Some Wei Shuren

Postby bamboo leaf » Fri Nov 10, 2006 9:51 pm

I always thank and respect those who took the time to do this. I think it takes a lot of work to translate something while not injecting your own limitations or insights into it still making it somewhat readable, allowing others to draw what they may from there own experiences.

On this site there are a number of very talented people helping in the understanding of what they translate. I would hope that those same people also share in understandings that others may have derived from the translations provided but understood in a different context. in this way we can help each other.



[This message has been edited by bamboo leaf (edited 11-10-2006).]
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Postby Yuri Snisarenko » Sat Nov 11, 2006 4:55 pm

//

[This message has been edited by Yuri Snisarenko (edited 11-27-2006).]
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Postby Yuri Snisarenko » Sun Nov 12, 2006 5:29 pm

For those who are interested here are the links for buying the books of WSR that contain the info I translated.

http://www.dragonsource.com/gb/asp/viewbook.asp?isbn=7-5009-2016-4
http://www.dragonsource.com/gb/asp/viewbook.asp?isbn=7-5009-2017-2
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Postby ZMS » Mon Nov 13, 2006 1:05 am

<BLOCKQUOTE><font size="1" face="Verdana, Arial">quote:</font><HR><font face="Verdana, Arial" size="2">Originally posted by bamboo leaf:
<B>I didn’t write that it was a translation from another site describing some of Wie shurens working theories that very much fit into my own understanding. The clapper for me using this idea would be ones own center in the ground. One moves it first by intent allowing the kua to fallow. this is done by tilting the kua the rest of the body will follow all actions arise from this. the idea of the clapper allows it to be still while the rest of the body moves or it moves while the rest of the body is still. mind froward body back, body forward mind back.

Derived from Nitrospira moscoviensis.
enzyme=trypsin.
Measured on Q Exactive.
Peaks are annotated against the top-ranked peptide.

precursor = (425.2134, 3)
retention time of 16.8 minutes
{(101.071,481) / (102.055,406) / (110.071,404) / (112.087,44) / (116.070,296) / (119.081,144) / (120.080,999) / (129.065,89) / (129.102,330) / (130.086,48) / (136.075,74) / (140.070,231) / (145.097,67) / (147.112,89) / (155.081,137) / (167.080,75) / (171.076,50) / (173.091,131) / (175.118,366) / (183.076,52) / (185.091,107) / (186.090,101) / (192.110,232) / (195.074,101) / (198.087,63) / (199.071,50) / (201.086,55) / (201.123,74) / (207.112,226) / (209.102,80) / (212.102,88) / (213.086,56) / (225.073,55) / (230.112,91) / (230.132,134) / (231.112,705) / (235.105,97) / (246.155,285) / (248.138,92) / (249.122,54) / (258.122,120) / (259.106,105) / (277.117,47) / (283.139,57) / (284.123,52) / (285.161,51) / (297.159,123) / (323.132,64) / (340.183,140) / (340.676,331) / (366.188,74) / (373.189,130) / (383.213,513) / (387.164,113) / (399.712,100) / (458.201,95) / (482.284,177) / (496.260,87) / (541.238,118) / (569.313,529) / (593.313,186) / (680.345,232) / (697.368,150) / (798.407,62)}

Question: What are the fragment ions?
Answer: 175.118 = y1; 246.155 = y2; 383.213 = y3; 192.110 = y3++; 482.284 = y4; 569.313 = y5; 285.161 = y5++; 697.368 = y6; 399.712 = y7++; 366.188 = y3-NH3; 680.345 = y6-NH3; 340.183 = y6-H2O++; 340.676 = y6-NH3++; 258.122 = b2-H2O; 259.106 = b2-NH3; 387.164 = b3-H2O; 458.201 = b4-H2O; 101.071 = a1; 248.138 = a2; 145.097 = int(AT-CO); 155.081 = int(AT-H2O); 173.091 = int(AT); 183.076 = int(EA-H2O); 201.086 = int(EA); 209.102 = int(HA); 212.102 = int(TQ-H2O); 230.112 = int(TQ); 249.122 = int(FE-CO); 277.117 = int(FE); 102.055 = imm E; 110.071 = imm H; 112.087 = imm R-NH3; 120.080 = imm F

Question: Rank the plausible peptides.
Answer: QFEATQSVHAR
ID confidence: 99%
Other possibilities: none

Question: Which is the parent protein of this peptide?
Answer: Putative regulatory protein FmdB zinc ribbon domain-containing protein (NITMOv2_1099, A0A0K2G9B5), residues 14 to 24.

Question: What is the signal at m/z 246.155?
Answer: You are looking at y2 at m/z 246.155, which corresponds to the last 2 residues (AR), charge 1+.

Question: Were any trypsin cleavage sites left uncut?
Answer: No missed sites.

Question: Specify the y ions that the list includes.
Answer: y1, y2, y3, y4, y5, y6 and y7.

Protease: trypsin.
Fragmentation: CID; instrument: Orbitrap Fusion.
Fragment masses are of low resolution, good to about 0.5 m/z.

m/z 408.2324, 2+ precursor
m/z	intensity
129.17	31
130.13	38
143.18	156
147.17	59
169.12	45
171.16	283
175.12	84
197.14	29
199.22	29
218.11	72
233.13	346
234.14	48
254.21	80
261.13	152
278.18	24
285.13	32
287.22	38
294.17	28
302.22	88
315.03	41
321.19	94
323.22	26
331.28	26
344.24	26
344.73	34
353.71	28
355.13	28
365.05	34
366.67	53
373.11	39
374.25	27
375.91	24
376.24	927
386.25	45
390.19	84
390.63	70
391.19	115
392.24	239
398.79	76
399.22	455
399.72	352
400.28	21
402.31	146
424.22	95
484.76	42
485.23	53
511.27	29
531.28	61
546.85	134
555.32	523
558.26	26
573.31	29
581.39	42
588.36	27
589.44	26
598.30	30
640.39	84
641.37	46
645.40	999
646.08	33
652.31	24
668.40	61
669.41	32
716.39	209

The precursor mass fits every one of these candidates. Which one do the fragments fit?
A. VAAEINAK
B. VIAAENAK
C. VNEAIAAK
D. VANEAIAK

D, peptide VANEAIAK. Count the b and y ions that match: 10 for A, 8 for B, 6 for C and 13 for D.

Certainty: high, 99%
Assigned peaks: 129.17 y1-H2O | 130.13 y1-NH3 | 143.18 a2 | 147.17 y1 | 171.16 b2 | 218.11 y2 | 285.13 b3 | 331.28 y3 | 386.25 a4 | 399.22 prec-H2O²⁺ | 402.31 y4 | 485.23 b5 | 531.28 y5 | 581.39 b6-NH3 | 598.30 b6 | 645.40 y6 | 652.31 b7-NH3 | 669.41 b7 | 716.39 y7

In either case it cancels the bodies own momentum while allowing it to move retaining its feeling of emptiness.


[This message has been edited by bamboo leaf (edited 11-10-2006).]</B></font><HR></BLOCKQUOTE>

thanks BL - no wonder when i read what was written it sounded out of whack with what you would normally write. no wonder, no wonder :-)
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Postby ZMS » Mon Nov 13, 2006 1:06 am

<BLOCKQUOTE><font size="1" face="Verdana, Arial">quote:</font><HR><font face="Verdana, Arial" size="2">Originally posted by Louis Swaim:
<B> Greetings Zenmindsword,

I would just like to point out that it would be a mistake to think that one could translate difficult taijiquan materials “word-for-word with a dictionary.” Anyone who thinks that is what foreign language translation consists of has probably never done any.

Take care,
Louis

</B></font><HR></BLOCKQUOTE>


greetings louis, excellent point!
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Postby Audi » Tue Nov 14, 2006 1:37 am

Greetings all,

<font face="Verdana, Arial" size="2">It's also a mistake to think that you have to be a chess master yourself to translate a book by a chess master. You need a good grounding in the subject, but the rest is knowing the languages involved.</font>